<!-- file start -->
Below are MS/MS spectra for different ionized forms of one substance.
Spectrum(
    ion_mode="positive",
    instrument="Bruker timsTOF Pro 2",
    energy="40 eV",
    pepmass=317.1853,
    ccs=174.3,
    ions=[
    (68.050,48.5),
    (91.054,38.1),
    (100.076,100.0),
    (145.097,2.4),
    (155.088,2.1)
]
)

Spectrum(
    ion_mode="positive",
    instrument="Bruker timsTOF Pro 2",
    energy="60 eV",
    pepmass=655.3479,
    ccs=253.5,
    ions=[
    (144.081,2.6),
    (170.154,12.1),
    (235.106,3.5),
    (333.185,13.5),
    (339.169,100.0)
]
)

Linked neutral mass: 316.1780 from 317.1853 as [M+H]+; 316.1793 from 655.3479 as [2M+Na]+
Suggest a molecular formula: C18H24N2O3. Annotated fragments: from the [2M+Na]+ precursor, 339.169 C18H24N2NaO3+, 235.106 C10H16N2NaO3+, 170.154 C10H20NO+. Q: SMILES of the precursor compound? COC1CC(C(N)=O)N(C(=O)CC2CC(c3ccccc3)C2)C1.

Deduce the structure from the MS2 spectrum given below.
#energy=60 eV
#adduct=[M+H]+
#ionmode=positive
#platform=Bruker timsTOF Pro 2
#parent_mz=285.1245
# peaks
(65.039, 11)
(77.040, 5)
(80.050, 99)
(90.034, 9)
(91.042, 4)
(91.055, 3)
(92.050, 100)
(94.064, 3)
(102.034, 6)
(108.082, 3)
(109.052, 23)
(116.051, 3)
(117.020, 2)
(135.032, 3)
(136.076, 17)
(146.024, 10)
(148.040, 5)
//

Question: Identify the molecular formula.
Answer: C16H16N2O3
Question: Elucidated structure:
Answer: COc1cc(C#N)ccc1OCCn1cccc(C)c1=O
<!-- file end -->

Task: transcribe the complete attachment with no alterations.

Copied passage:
Below are MS/MS spectra for different ionized forms of one substance.
Spectrum(
    ion_mode="positive",
    instrument="Bruker timsTOF Pro 2",
    energy="40 eV",
    pepmass=317.1853,
    ccs=174.3,
    ions=[
    (68.050,48.5),
    (91.054,38.1),
    (100.076,100.0),
    (145.097,2.4),
    (155.088,2.1)
]
)

Spectrum(
    ion_mode="positive",
    instrument="Bruker timsTOF Pro 2",
    energy="60 eV",
    pepmass=655.3479,
    ccs=253.5,
    ions=[
    (144.081,2.6),
    (170.154,12.1),
    (235.106,3.5),
    (333.185,13.5),
    (339.169,100.0)
]
)

Linked neutral mass: 316.1780 from 317.1853 as [M+H]+; 316.1793 from 655.3479 as [2M+Na]+
Suggest a molecular formula: C18H24N2O3. Annotated fragments: from the [2M+Na]+ precursor, 339.169 C18H24N2NaO3+, 235.106 C10H16N2NaO3+, 170.154 C10H20NO+. Q: SMILES of the precursor compound? COC1CC(C(N)=O)N(C(=O)CC2CC(c3ccccc3)C2)C1.

Deduce the structure from the MS2 spectrum given below.
#energy=60 eV
#adduct=[M+H]+
#ionmode=positive
#platform=Bruker timsTOF Pro 2
#parent_mz=285.1245
# peaks
(65.039, 11)
(77.040, 5)
(80.050, 99)
(90.034, 9)
(91.042, 4)
(91.055, 3)
(92.050, 100)
(94.064, 3)
(102.034, 6)
(108.082, 3)
(109.052, 23)
(116.051, 3)
(117.020, 2)
(135.032, 3)
(136.076, 17)
(146.024, 10)
(148.040, 5)
//

Question: Identify the molecular formula.
Answer: C16H16N2O3
Question: Elucidated structure:
Answer: COc1cc(C#N)ccc1OCCn1cccc(C)c1=O